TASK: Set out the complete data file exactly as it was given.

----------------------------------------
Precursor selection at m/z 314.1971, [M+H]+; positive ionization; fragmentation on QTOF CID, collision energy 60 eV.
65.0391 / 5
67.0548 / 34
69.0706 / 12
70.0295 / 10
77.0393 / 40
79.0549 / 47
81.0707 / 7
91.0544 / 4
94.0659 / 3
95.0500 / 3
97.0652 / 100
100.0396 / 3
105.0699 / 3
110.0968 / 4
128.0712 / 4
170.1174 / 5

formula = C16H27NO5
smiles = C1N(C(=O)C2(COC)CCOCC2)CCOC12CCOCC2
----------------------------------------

Precursor selection at m/z 314.1971, [M+H]+; positive ionization; fragmentation on QTOF CID, collision energy 60 eV.
65.0391 / 5
67.0548 / 34
69.0706 / 12
70.0295 / 10
77.0393 / 40
79.0549 / 47
81.0707 / 7
91.0544 / 4
94.0659 / 3
95.0500 / 3
97.0652 / 100
100.0396 / 3
105.0699 / 3
110.0968 / 4
128.0712 / 4
170.1174 / 5

formula = C16H27NO5
smiles = C1N(C(=O)C2(COC)CCOCC2)CCOC12CCOCC2